Household Electric Bill

The EPA’s proposed Clean Power Plan sets a national target for lowering CO2 emissions, a 25% reduction compared to 2005 levels by the year 2020 and 30% reduction by the year 2030. These are ambitious goals. An analysis published by the U.S. Chamber of Commerce’s Institute for 21st Century Energy gives several clues of what will happen if the EPA regulations are finalized.  Here are 5 highlights you should know:

  1. Increased energy bills. Estimates have energy consumers paying $289 billion more for their electricity through 2030. Higher energy costs will also increase the expense of doing business, which will have consequences for employment and economic growth.
  2. People will lose their job. Just how many? According to the U.S. Chamber’s analysis, the policies could cost as many as 442,000 jobs in 2022 and put at least 224,000 Americans out of work, on average, annually.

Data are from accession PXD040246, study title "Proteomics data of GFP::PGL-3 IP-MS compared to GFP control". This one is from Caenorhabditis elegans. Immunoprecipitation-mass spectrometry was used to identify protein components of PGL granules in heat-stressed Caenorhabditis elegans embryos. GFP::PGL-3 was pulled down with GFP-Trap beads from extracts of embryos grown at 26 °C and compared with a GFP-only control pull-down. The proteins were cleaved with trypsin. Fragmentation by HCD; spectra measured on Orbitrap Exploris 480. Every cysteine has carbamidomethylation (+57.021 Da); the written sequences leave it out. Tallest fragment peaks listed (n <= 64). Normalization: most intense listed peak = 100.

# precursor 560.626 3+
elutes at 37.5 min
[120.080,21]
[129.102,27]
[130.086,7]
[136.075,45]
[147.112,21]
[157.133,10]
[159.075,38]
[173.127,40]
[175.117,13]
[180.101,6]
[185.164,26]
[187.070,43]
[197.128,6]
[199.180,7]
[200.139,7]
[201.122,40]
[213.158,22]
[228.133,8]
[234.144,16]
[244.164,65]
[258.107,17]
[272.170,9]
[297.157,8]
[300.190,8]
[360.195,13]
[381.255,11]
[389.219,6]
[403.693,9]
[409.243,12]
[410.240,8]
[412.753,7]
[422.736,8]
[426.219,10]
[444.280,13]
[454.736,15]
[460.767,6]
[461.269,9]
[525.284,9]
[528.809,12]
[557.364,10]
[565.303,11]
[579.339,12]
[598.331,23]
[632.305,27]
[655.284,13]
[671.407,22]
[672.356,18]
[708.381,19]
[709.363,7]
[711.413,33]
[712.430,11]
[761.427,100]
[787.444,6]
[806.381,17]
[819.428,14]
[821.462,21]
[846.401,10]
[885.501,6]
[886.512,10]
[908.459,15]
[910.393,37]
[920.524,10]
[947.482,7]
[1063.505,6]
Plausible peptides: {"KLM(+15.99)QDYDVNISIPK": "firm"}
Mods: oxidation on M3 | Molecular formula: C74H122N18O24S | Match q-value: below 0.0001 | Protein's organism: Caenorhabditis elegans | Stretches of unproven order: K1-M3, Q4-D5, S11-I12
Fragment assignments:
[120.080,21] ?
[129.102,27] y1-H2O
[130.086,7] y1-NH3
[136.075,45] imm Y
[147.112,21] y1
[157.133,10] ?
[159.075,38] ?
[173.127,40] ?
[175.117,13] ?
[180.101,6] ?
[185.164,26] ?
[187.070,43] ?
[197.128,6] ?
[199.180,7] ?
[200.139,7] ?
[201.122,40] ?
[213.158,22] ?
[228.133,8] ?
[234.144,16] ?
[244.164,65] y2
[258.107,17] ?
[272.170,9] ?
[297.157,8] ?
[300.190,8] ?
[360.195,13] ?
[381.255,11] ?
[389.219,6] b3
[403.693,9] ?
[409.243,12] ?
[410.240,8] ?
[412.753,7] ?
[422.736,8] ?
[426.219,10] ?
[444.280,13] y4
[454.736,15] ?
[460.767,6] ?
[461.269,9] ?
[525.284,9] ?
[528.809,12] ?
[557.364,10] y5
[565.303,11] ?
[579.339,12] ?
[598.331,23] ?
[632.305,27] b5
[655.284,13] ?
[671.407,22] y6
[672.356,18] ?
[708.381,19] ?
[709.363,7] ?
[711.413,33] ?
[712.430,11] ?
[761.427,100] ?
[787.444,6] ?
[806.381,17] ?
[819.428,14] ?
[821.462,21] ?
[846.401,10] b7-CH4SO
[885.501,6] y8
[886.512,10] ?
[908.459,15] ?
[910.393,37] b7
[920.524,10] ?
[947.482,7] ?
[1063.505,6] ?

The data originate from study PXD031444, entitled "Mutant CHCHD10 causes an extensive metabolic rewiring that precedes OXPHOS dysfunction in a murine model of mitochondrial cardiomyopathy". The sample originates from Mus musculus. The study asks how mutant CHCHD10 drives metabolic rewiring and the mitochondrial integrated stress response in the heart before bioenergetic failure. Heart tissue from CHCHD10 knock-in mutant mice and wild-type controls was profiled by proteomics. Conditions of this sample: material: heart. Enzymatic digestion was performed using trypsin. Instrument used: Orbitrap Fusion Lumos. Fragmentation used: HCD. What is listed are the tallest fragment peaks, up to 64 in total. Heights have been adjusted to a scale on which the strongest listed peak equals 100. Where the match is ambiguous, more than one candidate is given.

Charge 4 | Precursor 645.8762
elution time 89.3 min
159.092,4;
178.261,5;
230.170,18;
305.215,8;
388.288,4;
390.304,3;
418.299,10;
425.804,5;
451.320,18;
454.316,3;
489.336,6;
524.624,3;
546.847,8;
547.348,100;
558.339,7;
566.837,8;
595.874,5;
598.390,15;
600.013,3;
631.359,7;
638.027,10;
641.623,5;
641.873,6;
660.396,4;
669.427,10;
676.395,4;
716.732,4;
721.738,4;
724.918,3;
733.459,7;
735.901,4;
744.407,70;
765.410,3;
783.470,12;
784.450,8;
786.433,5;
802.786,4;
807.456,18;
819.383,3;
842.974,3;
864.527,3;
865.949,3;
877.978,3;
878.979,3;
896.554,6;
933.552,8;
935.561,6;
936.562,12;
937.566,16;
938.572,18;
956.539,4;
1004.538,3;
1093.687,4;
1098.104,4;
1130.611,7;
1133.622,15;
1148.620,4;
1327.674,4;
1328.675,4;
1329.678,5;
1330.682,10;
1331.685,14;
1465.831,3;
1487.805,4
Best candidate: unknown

3. The economy will take a hit. The Chamber estimates U.S. Gross Domestic Product (GDP) will decrease by $51 billion on average every year through 2030.
  4. Lower disposable household income. Like falling dominoes – job losses and unemployment in conjunction with higher energy bills, lower GDP, and a weaker economy – will ultimately lead to American families having less disposable income. The U.S. Chamber’s report highlights just how much less: $586 billion combined.
  5. Unreliability. Increased operating costs will force utilities and electric cooperatives to close coal-fired power plants because of fuel switching requirements or renewable fuel mandates. Nearly 40% of U.S.electricity generated in the U.S. in 2013 was from coal. Any swift movement away from baseload electricity supplied by coal and nuclear power will disrupt the flow of electricity to the grid and ultimately to U.S. consumers.